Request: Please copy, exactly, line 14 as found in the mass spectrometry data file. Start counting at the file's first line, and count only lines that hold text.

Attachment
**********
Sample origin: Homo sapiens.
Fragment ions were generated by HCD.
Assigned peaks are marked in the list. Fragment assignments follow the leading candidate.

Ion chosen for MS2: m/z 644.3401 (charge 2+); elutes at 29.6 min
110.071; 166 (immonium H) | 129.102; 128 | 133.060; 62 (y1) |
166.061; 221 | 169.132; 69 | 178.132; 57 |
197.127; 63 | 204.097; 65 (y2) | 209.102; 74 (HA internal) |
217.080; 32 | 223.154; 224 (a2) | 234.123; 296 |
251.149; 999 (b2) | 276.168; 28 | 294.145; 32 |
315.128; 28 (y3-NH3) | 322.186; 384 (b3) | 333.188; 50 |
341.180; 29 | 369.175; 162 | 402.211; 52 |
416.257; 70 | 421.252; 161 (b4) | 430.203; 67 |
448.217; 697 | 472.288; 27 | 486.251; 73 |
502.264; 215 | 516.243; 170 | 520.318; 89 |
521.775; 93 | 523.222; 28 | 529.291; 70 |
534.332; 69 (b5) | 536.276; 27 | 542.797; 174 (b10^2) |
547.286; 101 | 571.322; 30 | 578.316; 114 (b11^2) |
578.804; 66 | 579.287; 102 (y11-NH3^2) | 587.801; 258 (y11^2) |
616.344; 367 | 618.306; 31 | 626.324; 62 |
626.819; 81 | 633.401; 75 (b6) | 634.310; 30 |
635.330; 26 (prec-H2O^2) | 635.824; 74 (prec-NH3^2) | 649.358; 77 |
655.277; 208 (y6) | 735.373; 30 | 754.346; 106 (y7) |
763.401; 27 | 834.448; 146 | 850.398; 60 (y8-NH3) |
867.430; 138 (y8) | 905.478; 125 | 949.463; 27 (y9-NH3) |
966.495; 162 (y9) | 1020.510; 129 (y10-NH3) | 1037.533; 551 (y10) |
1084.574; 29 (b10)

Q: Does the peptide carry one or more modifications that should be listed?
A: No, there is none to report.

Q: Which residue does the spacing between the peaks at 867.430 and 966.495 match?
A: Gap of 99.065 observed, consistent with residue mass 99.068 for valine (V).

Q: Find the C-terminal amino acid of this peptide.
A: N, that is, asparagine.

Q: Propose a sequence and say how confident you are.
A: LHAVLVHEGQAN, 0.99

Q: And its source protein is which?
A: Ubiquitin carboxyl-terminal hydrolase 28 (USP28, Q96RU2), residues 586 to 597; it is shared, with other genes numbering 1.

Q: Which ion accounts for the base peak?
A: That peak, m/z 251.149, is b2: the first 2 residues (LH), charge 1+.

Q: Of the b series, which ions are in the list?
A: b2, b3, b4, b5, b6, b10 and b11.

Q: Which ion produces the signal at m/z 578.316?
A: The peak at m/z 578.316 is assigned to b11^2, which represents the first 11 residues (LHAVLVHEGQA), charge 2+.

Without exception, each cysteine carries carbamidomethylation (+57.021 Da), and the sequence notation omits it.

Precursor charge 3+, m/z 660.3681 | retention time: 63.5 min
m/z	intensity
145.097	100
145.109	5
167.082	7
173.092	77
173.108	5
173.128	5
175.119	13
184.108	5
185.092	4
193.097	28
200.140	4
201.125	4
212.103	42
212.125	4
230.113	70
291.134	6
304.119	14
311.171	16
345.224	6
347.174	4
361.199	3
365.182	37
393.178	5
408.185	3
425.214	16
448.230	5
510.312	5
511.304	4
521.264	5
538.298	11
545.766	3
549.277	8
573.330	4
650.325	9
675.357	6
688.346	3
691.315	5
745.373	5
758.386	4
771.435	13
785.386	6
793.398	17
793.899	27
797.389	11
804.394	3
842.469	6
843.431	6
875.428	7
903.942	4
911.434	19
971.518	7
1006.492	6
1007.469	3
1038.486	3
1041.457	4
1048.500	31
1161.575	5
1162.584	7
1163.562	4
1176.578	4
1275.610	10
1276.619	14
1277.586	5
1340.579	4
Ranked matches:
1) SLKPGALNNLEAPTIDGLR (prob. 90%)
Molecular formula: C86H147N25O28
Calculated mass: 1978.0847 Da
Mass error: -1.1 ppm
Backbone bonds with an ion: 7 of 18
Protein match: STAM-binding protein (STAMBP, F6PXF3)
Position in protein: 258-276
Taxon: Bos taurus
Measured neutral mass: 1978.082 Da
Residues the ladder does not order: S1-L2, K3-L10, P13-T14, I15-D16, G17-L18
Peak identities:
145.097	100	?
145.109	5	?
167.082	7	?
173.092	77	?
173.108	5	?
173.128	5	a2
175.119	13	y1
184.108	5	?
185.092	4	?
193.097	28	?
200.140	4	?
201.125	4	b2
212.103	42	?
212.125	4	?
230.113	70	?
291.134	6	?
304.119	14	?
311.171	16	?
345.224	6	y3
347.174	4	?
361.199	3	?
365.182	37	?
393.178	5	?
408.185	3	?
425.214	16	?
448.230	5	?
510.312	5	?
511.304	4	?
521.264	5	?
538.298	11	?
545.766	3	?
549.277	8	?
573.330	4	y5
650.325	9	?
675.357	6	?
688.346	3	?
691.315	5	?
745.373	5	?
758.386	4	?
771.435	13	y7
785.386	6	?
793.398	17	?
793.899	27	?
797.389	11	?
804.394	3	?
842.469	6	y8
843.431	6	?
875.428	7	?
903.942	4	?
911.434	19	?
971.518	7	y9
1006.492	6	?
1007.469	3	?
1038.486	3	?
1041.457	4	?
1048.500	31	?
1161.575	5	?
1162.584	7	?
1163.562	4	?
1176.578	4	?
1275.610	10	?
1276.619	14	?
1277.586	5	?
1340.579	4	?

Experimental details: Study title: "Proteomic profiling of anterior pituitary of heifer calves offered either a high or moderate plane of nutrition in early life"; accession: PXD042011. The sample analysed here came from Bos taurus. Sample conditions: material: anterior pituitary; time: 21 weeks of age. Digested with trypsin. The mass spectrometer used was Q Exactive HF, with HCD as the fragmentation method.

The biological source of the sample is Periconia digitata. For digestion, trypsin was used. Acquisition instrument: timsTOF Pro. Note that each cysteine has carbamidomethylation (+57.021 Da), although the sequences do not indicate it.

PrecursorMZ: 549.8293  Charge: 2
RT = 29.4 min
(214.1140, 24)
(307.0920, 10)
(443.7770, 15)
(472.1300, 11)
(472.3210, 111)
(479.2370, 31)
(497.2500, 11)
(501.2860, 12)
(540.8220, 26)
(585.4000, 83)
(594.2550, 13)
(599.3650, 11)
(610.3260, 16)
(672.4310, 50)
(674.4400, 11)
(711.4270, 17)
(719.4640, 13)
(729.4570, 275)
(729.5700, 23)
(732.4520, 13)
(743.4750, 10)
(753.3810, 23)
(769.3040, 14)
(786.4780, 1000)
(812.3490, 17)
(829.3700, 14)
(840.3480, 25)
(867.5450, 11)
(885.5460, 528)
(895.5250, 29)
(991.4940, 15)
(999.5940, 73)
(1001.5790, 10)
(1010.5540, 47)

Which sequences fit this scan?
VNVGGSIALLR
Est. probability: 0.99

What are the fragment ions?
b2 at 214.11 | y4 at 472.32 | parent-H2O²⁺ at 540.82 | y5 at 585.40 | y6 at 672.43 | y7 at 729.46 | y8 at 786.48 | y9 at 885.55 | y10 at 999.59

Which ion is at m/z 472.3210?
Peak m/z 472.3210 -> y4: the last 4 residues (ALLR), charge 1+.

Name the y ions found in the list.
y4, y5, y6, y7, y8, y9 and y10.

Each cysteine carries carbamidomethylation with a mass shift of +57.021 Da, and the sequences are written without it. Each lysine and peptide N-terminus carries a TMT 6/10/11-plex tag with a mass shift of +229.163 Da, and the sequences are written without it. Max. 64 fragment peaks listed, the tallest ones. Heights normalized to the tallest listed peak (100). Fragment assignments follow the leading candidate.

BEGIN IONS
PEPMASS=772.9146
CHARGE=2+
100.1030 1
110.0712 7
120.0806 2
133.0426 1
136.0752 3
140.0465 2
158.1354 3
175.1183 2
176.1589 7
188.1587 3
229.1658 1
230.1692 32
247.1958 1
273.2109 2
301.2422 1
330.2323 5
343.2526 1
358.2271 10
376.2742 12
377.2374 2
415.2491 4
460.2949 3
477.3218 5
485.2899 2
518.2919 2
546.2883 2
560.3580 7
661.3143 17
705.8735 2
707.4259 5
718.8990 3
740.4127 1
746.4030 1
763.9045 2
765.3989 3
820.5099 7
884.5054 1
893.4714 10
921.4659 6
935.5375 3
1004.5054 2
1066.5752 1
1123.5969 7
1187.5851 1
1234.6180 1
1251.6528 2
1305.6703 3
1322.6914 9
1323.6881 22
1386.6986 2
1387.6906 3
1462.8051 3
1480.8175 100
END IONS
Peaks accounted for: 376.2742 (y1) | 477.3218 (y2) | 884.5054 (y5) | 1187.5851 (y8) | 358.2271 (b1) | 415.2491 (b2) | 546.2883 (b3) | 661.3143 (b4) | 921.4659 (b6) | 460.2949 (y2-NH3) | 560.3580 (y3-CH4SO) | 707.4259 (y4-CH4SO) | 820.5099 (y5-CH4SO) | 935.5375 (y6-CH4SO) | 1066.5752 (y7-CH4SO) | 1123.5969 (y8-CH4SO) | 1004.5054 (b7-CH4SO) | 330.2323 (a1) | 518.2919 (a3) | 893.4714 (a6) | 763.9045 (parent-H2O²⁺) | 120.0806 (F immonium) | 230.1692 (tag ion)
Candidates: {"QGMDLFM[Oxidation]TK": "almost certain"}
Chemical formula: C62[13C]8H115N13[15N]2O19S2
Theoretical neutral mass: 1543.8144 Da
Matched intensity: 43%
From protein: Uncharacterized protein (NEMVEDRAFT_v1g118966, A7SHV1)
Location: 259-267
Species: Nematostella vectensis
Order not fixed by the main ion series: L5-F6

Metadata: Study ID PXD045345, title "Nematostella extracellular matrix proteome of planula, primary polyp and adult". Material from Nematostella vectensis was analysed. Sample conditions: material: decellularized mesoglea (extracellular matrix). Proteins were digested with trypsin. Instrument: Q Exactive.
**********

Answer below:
502.264; 215 | 516.243; 170 | 520.318; 89 |